4. Electrolyte regulation

a. Sodium regulation: Normal serum concentration is 136 to 145 mEq/L solute

i. Na+ is the major extracellular cation and osmotically active solute. Because variation in body sodium can be associated with an exchange of water between intracellular and extracellular compartments, sodium affects ECF volume.

ii. Renal reabsorption sites: Normal percentages of reabsorbed filtered sodium

iii. Major factors that influence Na+ excretion include GFR, the sympathetic nervous system, aldosterone, the renin-angiotensin-aldosterone system, vasopressin (ADH), and ANP (a peptide hormone that plays a role in regulating and monitoring fluid, electrolyte, and cardiovascular balance)

iv. Sodium reabsorption increases at the renal tubules under the following conditions:

(a) Decreased GFR secondary to renal hypoperfusion (e.g., shock): Less sodium is delivered to the renal tubules, and less is excreted

(b) Secretion of aldosterone (a mineralocorticoid secreted by the adrenal cortex)

(c) ANP action: Causes natriuretic, diuretic, and hypotensive effects secondary to its potent vasodilatory properties; the increased urinary excretion of Na+ is matched by an accompanying loss of K+ and PO43−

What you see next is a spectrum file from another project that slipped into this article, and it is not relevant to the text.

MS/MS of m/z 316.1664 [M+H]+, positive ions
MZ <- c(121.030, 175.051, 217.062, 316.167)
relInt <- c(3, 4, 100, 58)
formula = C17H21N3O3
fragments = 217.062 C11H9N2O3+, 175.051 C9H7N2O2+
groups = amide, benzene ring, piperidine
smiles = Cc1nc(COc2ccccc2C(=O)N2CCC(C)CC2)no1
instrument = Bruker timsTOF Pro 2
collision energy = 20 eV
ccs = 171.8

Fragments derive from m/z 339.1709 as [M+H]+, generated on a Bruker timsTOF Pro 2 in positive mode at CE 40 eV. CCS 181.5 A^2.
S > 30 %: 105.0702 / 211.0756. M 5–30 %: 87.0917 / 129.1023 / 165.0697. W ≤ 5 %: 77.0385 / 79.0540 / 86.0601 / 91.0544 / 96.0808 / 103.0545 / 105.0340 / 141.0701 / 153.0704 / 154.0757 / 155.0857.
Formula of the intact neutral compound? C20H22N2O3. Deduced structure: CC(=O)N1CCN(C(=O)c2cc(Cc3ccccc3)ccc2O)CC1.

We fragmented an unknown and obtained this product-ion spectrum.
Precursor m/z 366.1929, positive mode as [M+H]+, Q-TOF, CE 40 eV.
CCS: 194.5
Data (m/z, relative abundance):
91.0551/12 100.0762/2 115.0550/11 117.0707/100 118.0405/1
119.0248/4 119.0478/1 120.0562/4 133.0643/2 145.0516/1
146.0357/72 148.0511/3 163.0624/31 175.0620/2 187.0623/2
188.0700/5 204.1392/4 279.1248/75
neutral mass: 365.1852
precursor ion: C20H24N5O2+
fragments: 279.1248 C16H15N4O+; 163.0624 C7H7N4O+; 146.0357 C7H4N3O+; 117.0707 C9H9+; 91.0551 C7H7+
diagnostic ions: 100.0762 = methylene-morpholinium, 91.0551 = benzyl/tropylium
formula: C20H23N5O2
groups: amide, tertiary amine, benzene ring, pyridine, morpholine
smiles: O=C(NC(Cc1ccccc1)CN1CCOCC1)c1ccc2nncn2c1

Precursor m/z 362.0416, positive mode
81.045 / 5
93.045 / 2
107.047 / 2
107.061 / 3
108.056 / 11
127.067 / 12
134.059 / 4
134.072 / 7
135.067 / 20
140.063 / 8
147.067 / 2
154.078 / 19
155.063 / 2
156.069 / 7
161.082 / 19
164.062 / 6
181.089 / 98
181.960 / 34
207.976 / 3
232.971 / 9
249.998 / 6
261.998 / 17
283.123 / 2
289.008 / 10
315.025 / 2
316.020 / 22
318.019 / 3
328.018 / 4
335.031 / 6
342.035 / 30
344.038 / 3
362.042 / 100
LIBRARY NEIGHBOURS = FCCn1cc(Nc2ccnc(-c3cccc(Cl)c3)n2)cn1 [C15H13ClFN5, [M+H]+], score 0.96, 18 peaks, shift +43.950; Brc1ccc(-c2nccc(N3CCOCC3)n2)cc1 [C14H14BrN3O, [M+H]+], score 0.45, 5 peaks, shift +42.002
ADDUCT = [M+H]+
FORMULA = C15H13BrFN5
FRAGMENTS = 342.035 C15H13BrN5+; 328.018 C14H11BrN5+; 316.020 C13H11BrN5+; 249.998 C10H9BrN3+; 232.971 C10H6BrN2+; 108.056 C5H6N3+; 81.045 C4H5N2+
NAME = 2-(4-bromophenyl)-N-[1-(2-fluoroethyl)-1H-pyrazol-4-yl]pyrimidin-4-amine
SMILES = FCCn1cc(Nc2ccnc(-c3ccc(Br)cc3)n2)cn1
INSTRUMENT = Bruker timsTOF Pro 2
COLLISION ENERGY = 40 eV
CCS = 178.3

v. Sodium reabsorption decreases at the renal tubules under the following conditions:

b. Potassium regulation: Normal serum concentration is 3.5 to 5.5 mEq/L

i. Potassium is a major intracellular cation (K+) necessary for the maintenance of osmolality and electroneutrality of cells

ii. Renal transport sites: K+ is actively reabsorbed in the proximal tubule (60% to 70%) and thick ascending loop (10%); active and passive secretion in the distal tubule and collecting duct maintain the electroneutrality of urine. This electrical gradient is determined primarily by reabsorption of Na+ from urine.

iii. Factors enhancing K+ excretion

(a) Increase in cellular potassium via increased exchange with Na+ (K+ excreted in urine whereas Na+ is reabsorbed) or via acute metabolic or respiratory alkalosis (causes movement of K+ ions into cells)

(b) High-volume tubular flow rates in the distal portion of the nephron: Increase the number of available K+ ions and thus increase the excretion of potassium

(c) Aldosterone (provides feedback mechanism for maintenance of K+ in ECF)

(d) Hydrogen ions: Alkalemia (associated decrease in H+) stimulates K+ secretion